We’re past the half-way mark in the twelve rules of writing, and entering the shady grey area of becoming a writer. As it says in the Twelve Rules of Writing:
7. Start with short stories before graduating to novel-length pieces
There is no point in trying to write a novel before mastering the short story. As John Steinbeck said: ~
“I have written a great many stories and I still don’t know how to go about it except to write it and take my chances..”
If Mr Steinbeck isn’t ready to write a novel then you certainly aren’t.
That last bit is the key part. What it says is that because someone else – even someone as erudite and literary as John Steinbeck – found the path to becoming a writer through writing short stories, then you must also. Encapsulated in that sentence is the assumption that there is only one way to become a writer.
I have been told to my face that it is impossible to be a published author without a string of short story credits to your name, which is interesting because I had two books in print before I released anything at all in the short form and I do not have a drawer full of short story drafts waiting for daylight.
The response to this? I am the exception that proves the rule. But as we are rapidly discovering , they’re not so much rules, as guidelines.
My choice of Steinbeck’s quote was deliberate, for if you read the advice from John Steinbeck you will find that although he wrote many short stories he never said that this is the only way to become a writer. Indeed, later in the same article he says:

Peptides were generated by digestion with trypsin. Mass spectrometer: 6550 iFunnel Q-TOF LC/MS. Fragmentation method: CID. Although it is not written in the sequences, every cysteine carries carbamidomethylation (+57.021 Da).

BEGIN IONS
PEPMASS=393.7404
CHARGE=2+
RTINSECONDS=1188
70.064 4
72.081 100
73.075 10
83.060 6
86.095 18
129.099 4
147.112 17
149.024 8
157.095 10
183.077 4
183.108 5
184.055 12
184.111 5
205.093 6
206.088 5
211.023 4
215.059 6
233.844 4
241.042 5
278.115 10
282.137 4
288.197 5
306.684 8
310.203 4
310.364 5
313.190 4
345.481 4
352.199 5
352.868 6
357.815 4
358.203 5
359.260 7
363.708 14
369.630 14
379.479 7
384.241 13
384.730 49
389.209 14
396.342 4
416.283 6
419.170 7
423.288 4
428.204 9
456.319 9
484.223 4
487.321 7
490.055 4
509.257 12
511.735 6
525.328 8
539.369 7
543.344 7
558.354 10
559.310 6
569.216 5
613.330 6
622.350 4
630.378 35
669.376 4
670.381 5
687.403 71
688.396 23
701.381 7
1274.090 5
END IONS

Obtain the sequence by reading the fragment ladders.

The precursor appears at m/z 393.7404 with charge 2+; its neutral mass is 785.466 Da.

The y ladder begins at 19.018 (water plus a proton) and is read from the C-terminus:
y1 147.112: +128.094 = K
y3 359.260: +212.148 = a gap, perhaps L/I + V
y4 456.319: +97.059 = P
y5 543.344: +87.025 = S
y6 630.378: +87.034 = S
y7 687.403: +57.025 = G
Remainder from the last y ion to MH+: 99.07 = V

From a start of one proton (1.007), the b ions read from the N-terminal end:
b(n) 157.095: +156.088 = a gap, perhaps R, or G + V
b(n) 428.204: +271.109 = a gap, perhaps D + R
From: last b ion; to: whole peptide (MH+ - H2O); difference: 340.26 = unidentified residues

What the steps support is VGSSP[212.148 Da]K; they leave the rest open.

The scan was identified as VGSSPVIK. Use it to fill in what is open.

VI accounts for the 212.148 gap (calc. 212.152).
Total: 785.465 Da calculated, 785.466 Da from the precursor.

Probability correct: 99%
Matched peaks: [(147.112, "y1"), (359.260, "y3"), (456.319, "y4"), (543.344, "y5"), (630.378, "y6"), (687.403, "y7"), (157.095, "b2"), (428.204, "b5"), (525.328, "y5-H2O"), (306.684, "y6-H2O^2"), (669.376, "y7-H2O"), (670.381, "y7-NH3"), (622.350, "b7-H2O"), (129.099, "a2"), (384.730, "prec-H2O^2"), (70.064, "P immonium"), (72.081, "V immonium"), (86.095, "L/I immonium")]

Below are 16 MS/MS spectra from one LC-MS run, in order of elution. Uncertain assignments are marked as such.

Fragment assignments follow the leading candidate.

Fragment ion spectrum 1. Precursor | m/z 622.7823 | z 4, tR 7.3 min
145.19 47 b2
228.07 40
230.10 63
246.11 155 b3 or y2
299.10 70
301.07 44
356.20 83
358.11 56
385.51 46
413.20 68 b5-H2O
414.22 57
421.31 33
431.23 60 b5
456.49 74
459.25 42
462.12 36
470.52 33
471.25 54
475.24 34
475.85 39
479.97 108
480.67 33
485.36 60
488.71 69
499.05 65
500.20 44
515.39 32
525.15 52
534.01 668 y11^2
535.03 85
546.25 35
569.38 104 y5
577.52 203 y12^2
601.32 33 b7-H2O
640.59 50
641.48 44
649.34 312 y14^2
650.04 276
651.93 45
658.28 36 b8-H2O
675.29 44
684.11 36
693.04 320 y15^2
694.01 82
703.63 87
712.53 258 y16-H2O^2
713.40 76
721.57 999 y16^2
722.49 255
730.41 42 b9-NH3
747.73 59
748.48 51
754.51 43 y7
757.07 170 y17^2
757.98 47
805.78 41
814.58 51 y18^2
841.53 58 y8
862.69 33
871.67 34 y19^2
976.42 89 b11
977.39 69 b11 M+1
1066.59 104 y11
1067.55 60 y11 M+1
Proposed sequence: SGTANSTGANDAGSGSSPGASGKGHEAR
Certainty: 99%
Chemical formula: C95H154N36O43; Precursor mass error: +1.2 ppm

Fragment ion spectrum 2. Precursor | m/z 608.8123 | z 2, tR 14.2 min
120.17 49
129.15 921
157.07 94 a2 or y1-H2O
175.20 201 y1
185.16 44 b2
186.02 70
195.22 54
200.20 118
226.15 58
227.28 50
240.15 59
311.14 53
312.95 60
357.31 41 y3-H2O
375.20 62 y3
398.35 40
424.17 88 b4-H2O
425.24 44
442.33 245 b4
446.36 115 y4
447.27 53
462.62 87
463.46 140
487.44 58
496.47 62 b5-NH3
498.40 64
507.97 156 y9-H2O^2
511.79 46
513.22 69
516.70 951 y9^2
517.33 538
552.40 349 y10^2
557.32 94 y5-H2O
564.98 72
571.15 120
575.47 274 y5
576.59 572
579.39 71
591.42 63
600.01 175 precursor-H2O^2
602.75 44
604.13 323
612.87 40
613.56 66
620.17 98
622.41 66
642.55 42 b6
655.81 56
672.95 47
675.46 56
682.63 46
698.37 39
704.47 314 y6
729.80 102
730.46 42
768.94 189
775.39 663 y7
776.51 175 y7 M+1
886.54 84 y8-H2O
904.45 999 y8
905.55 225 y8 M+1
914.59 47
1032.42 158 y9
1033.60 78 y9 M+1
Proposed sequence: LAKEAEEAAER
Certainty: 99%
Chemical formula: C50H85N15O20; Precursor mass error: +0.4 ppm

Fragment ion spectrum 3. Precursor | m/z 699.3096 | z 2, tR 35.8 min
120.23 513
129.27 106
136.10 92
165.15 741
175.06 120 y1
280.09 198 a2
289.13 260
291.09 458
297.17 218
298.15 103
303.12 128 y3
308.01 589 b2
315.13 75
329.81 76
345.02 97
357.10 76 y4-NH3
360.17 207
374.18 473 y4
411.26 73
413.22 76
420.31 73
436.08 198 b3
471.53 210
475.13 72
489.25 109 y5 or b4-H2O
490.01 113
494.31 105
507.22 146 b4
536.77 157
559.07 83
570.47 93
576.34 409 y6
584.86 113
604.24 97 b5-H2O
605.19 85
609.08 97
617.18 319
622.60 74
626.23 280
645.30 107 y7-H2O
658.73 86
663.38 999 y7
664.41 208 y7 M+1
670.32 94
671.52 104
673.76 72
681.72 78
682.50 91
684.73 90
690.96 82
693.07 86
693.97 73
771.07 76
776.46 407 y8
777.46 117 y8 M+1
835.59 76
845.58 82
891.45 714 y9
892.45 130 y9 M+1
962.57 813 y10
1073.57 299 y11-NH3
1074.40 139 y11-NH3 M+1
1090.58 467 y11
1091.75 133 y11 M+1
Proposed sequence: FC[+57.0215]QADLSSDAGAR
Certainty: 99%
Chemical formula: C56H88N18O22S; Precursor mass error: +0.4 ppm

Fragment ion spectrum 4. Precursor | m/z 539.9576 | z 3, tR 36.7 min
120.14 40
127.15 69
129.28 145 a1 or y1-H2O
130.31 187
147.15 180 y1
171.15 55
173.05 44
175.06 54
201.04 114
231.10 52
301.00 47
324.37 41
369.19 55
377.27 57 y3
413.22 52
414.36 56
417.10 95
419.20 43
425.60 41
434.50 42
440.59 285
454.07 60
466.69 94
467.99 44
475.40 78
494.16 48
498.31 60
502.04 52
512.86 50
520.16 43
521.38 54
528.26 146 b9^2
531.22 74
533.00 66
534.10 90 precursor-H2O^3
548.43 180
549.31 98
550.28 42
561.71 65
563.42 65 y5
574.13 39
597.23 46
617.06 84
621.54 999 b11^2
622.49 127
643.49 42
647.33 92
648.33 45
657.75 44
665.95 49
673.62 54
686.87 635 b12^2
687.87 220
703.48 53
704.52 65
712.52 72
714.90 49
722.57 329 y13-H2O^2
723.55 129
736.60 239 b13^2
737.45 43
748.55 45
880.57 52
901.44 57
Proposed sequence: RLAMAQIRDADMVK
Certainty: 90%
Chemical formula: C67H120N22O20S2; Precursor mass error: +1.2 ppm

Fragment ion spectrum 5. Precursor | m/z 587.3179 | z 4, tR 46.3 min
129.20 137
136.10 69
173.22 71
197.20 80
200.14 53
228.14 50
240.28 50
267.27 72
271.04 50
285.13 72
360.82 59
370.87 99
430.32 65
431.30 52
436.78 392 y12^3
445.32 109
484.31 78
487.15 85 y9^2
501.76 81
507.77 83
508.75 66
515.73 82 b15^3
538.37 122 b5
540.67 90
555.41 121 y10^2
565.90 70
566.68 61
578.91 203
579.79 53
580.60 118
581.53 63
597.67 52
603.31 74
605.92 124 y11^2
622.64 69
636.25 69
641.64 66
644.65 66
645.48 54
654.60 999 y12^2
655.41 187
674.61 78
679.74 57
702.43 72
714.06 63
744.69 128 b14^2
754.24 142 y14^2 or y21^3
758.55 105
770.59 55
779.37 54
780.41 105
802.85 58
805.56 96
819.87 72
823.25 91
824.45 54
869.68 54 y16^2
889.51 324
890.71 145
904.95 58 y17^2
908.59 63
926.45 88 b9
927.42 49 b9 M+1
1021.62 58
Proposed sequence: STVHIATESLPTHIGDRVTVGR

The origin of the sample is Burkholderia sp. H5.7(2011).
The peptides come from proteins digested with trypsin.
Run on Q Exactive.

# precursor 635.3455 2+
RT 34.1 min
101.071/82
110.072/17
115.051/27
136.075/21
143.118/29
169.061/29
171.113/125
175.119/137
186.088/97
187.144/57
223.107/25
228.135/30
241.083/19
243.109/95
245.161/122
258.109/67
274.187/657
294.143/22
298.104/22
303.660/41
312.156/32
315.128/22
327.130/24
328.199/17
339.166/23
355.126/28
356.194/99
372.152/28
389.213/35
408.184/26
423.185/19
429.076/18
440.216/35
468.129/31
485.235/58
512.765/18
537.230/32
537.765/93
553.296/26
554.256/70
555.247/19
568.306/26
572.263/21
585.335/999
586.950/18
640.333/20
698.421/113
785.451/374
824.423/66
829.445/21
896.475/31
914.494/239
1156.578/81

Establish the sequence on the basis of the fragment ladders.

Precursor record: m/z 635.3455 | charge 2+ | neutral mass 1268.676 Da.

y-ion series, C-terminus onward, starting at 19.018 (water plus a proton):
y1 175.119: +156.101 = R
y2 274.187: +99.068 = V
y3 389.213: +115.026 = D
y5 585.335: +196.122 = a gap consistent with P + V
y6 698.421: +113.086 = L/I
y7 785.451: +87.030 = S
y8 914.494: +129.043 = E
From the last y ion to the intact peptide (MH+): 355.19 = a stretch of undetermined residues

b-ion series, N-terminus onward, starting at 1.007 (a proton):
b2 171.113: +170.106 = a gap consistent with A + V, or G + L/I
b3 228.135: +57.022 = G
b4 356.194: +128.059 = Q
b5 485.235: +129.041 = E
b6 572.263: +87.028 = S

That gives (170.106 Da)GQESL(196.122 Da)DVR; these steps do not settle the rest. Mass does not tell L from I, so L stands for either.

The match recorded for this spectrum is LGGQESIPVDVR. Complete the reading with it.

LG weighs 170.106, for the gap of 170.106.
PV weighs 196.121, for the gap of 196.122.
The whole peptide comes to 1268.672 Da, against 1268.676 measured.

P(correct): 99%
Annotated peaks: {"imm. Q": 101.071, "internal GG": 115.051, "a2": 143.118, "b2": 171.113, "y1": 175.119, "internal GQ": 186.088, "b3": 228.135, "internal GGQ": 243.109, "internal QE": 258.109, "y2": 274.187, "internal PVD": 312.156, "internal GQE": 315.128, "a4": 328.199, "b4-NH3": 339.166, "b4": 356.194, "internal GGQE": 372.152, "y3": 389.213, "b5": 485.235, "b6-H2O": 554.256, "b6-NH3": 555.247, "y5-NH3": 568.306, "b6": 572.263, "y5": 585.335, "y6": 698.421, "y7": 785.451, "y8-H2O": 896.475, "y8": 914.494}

If there is a magic in story writing, and I am convinced there is, no one has ever been able to reduce it to a recipe that can be passed from one person to another.
~ John Steinbeck: Advice for Beginning Writers
There you have it – there is no recipe, no formula, no path mapped out or way described. The whole point is that you have to find your own way and you have to do it for yourself. So where does the short story advice originate? Why in so many places does it say that you should write short stories before you write a novel?
There is a good reason to write short stories, and it is entirely practical.
It is much harder to criticise your own work than someone else’s. As the author of a piece of writing you are blind to its weaknesses because you created them. If I were to offer a single piece of advice to anyone with ambitions to write it would be this – get involved in critique. Join a critique site, form a writers group, find other people struggling with the same issues and share your writing. Critique theirs and get them to critique yours.
And if you’re going to critique work and have your own work critiqued, you’re going to find that’s much easier with a short story than with a novel. People don’t have time to read 100,000 words for you, particularly if the same mistakes are repeated over and over, which they likely are.
Having short work to review means that time can be spent giving and receiving feedback, helping you to overcome your weaknesses and helping others to mitigate theirs. Yes, you could critique a chapter from the middle of a novel, but you’ll be missing out on anything which relies on an understanding of the whole piece and you’ll be able to use the excuse – “it was just before/after this piece”
And there is a good reason not to write short stories too.
The short story is entirely different in structure and nature to a novel. They have the basics of grammar and punctuation, voice and technique in common, but writing short stories will not teach you how to plan, structure and execute something of novel depth and length. There are things you can do in a novel that are not possible in a short story and to learn how to do those things you will need to practice novel-writing.
Writing short stories will reach you the basics, and the skill of constructing short stories, which is an honourable pursuit in itself. It will allow you to short circuit the long and painful experience of writing a novel only to find out it’s rubbish and you need to start again. However, if you are a novelist, and not a short story writer, then that is what you will have to do. You will write, and re-draft, and write again to perfect your art, because that’s what novelists do.
They write novels.